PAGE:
The trustee liquidating bankrupt broker MF Global on Thursday deflected intensifying pressure to disperse billions of dollars of customer cash frozen in commodity accounts, saying that he could not yet legally release individuals' funds.

As traders, exchanges and lawyers sought to untangle accounts, the U.S. futures regulator confirmed it had begun a probe into the collapse of the brokerage once run by Jon Corzine, a Wall Street legend and former New Jersey governor whose bad bets on European debt triggered a crisis of confidence in one of the most active commodity brokers in the world.

The Commodity Futures Trading Commission investigation followed the discovery that some $600 million was missing from segregated accounts, customer funds that are meant to be untouchable and held separate from the broker's own money.

The search for those funds has delayed and complicated the process of returning funds on account to MF Global's customers, whose cash has been frozen for almost two weeks. While clients with open trading positions were transferred to new brokers, those holding only cash have not seen any funds.

On Thursday, James Giddens, the trustee liquidating the brokerage, said he was not able to authorize the transfer of individual accounts until all claims had been made.

While we have received many requests for individual transfers, we must treat all customers equally and fairly and do not have authority to make such transfers, Giddens said.

We need to determine the amount of all claims before any distribution may be made. We are developing an expedited claims process to accelerate this process and to enable us to make additional distributions as soon as possible, he said.

Any further shortfall will force customers to join the bankruptcy queue as unsecured creditors, he wrote.

That will infuriate commodity traders who argue that, since only about 12 percent of the estimated $5.5 billion in segregated funds is missing, the court should be able to release another tranche. They estimate that just over half has been dispersed in the form of collateral on open trades.

On Thursday the IntercontinentalExchange, the second-largest commodity market in the world, took up their cause, publicly calling for the bankruptcy court to act.

In an assertive letter to Manhattan bankruptcy Judge Martin Glenn, ICE warned of the systemic implications and moral hazard of rewarding customers who had held onto their positions -- and are now trading with new brokers -- while penalizing those who acted quickly and responsibly to reduce their exposure.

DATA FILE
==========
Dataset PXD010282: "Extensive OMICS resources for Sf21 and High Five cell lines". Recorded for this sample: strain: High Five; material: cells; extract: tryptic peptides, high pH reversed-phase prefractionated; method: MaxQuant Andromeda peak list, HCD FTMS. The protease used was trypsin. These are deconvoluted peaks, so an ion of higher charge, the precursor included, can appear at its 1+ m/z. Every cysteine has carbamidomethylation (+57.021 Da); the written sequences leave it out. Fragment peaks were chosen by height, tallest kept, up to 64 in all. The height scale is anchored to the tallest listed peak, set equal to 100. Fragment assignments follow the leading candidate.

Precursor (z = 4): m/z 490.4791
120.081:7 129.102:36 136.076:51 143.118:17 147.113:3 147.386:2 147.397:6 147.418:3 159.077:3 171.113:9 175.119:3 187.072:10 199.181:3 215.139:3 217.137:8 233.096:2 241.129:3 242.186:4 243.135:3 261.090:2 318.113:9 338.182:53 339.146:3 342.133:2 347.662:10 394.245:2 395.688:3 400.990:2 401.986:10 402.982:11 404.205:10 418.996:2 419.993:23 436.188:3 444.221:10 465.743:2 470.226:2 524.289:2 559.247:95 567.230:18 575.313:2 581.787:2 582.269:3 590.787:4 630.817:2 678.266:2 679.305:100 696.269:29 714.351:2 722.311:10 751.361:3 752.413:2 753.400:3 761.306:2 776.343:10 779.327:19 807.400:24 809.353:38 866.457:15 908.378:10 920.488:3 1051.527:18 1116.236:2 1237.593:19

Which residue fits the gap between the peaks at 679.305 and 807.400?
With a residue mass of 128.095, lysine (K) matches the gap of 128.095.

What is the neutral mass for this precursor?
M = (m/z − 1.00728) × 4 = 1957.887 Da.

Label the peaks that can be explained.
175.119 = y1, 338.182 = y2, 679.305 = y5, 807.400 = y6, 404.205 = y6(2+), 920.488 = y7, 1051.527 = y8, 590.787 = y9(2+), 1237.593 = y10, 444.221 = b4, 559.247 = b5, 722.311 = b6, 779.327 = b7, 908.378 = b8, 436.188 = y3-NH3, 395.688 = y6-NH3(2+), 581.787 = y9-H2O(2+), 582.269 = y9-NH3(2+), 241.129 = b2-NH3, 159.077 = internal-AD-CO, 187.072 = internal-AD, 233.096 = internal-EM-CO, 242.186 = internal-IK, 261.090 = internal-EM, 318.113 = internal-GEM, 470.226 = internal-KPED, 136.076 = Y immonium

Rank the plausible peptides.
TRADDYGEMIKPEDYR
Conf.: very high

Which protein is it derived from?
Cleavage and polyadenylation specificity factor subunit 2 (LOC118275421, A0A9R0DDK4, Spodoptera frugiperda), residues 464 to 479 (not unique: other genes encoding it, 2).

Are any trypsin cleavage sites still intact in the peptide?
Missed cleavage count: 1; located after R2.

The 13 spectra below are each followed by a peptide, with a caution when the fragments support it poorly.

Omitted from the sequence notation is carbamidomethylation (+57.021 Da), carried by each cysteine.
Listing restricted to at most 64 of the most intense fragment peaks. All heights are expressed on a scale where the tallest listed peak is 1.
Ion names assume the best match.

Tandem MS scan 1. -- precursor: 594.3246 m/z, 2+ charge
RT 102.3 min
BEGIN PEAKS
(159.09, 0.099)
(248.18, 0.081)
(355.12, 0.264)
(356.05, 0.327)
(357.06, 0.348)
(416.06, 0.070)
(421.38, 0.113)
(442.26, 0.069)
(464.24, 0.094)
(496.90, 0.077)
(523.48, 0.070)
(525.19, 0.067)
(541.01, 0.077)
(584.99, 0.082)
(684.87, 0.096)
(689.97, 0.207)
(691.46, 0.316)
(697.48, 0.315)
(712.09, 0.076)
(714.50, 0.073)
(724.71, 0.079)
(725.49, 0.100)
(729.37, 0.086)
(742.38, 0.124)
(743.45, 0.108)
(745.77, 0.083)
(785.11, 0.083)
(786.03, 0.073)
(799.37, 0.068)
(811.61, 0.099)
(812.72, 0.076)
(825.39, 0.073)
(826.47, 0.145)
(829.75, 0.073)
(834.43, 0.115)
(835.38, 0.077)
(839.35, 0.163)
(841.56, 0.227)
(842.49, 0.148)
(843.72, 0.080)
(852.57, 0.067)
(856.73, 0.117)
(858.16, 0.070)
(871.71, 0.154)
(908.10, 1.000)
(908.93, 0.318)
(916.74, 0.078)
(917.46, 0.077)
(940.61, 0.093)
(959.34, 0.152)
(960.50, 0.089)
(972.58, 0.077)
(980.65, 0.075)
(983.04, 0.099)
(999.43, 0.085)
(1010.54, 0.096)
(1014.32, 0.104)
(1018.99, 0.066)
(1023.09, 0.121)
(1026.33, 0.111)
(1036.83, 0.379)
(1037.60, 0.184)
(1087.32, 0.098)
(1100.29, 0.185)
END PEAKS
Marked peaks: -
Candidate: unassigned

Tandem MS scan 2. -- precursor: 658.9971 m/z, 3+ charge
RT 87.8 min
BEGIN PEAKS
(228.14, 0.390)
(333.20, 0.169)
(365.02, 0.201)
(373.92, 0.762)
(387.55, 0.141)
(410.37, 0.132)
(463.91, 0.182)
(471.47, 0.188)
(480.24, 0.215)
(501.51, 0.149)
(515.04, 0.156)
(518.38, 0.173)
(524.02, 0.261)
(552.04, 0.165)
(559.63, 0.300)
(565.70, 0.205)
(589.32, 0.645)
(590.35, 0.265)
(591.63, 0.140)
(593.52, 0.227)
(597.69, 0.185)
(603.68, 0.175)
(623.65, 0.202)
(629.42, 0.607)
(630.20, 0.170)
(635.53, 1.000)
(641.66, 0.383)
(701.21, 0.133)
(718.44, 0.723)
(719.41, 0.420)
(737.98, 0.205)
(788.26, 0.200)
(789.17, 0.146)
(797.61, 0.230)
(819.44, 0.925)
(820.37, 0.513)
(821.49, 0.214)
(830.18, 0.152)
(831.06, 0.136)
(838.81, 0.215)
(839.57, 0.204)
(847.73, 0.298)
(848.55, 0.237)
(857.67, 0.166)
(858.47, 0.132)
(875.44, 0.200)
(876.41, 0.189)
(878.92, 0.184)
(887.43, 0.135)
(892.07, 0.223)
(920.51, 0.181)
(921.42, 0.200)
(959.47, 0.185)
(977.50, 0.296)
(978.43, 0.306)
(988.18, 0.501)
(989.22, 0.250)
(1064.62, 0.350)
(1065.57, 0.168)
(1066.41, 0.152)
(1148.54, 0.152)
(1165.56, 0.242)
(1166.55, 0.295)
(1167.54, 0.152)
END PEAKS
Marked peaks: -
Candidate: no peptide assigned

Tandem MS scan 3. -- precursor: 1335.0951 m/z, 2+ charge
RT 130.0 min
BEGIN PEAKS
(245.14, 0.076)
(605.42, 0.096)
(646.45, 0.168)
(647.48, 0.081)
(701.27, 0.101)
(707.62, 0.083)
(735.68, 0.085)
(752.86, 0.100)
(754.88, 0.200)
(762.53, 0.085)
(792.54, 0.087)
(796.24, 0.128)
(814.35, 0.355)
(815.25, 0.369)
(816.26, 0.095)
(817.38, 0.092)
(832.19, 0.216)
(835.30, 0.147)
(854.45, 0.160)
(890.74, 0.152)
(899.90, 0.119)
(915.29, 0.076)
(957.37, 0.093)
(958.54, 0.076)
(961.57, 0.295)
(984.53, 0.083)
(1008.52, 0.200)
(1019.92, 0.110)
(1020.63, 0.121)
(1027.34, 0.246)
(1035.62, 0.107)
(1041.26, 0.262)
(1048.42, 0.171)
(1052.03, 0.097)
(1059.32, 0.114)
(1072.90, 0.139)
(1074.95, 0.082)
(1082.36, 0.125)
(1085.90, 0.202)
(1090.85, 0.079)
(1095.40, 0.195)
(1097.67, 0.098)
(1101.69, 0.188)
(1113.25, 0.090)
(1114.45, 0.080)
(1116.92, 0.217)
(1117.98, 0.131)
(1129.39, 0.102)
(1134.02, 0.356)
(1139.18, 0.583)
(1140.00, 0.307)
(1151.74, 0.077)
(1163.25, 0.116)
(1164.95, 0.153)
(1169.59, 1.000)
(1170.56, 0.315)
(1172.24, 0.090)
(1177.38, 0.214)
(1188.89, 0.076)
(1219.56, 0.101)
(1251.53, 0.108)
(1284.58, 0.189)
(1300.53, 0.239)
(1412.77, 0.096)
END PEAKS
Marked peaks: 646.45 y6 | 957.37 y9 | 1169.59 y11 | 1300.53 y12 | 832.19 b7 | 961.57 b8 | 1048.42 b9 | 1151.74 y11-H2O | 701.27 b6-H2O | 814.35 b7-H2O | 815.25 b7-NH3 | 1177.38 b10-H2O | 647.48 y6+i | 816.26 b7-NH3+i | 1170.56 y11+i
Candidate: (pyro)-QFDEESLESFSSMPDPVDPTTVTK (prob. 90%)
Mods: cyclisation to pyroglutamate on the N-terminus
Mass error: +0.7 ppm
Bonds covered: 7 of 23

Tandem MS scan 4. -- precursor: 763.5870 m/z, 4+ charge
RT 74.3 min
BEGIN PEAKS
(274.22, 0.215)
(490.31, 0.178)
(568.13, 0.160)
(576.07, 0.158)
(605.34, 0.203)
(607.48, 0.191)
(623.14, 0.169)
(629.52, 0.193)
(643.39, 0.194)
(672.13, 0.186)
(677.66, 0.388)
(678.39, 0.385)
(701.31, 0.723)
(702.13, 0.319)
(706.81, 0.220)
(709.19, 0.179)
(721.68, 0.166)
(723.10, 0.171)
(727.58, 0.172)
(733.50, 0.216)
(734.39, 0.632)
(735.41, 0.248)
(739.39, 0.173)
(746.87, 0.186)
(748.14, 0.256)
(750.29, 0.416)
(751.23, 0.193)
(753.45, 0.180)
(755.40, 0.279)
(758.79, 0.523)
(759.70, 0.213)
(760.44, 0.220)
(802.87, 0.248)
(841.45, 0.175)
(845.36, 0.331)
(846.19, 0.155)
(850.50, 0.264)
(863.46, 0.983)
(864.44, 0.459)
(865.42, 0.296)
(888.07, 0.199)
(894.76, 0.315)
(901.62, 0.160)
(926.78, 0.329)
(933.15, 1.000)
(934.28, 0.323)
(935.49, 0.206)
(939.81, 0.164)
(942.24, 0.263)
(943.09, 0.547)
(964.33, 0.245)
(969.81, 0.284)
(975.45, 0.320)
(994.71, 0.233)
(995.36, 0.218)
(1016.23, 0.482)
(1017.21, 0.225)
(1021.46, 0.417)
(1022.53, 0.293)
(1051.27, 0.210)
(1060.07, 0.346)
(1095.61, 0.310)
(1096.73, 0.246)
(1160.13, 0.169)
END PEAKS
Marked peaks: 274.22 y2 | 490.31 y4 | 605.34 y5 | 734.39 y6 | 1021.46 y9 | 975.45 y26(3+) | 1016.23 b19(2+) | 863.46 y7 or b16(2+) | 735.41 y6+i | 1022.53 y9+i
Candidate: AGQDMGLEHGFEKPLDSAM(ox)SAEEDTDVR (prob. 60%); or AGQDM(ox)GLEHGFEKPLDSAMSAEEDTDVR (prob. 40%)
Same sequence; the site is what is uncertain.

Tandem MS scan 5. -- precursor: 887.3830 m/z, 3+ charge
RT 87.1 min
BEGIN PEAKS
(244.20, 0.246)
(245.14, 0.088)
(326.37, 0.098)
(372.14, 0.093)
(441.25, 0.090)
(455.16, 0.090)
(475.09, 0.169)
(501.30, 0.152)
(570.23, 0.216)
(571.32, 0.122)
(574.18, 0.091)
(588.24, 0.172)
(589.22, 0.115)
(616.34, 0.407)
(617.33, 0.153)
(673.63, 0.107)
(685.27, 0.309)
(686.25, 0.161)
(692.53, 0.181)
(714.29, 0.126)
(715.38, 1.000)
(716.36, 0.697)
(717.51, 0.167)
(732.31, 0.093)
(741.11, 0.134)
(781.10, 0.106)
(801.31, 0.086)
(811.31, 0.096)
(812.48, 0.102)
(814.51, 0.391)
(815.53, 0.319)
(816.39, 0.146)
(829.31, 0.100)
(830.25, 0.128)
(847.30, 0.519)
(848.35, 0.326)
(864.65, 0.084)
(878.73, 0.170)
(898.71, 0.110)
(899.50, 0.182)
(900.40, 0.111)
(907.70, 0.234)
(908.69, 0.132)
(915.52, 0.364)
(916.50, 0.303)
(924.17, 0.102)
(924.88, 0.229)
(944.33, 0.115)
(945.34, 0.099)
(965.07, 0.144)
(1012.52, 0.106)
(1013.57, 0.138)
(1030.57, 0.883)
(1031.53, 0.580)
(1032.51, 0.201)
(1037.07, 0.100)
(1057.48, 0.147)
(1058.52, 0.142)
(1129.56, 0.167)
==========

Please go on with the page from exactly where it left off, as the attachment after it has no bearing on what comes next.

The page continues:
We therefore urge the Court to immediately permit the release of as much of the cash balance as possible that remains in the accounts of these liquidating and transferring customers at MF Global, ICE Futures US President Thomas Farley and ICE Clear U.S. President Thomas Hammond wrote in the letter.


The CFTC, which normally does not publicly confirm such probes, said it was in the public interest to announce that its enforcement division began an investigation on October 31. The agency does not intend to provide further updates.

This isn't just a lost and found inquiry; it's a full-on effort to get to the bottom of what appears to be a massive hide-and-seek ploy, Bart Chilton, a Democratic commissioner, told Reuters.

The CFTC also said Jill Sommers, a Republican commissioner, would take the lead on matters related to MF Global. She replaces Chairman Gary Gensler who has recused himself from the investigation.


Giddens set up a bulk transfer of about 17,000 commodities accounts earlier this month, including much of the collateral required to back those trades.

But the court has denied claims by former clients to return cash trapped in their accounts, leaving them with no trading account and no cash to fund new positions.

Angry customers have warned that traders, brokers and smaller hedge funds risk going out of business if they cannot access their money. Unlike retail banks or in equities, no government agency stands behind commodity accounts or trades.

James Koutoulas, chief executive of Typhon Capital Management in Chicago, has gathered a loose coalition of around 1,200 MF Global customers who are also frozen out of their cash. As much as $55 million of his firm's money is inaccessible.

Being tied up for even an hour is an eternity in these markets. It's now been more than a week, said Koutoulas, who is also a securities lawyer.

We are petitioning the court for the release of 85 percent of the funds and to either remove the trustee or move him to a flat fee so he's motivated to get this resolved as quickly as possible, said Koutoulas.

It is unclear just how much cash is still frozen in MF Global's segregated customer accounts, which the CME Group estimated had a requirement of some $5.5 billion when it filed for bankruptcy on October 31. Regulators have said some 11 percent of that, or more than $600 million, is missing.

The CME Group has confirmed that about $1.5 billion of the $2.5 billion in CME-related segregated trading accounts at MF Global had been transferred out with those open trades, in theory leaving about $1 billion. ICE said on Thursday that half the deposits held for ICE Clear had been transferred, but it did not give any figures for total or frozen funds.

The bankruptcy case is In re MF Global Holdings Ltd, U.S. Bankruptcy Court, Southern District of New York, No. 11-15059.

The brokerage liquidation is In re MF Global Inc, in the same court, No. 11-2790.

(Reporting by Nick Brown; additional reporting by David Sheppard; Editing by Lisa Von Ahn, Jonathan Leff and Jim Marshall)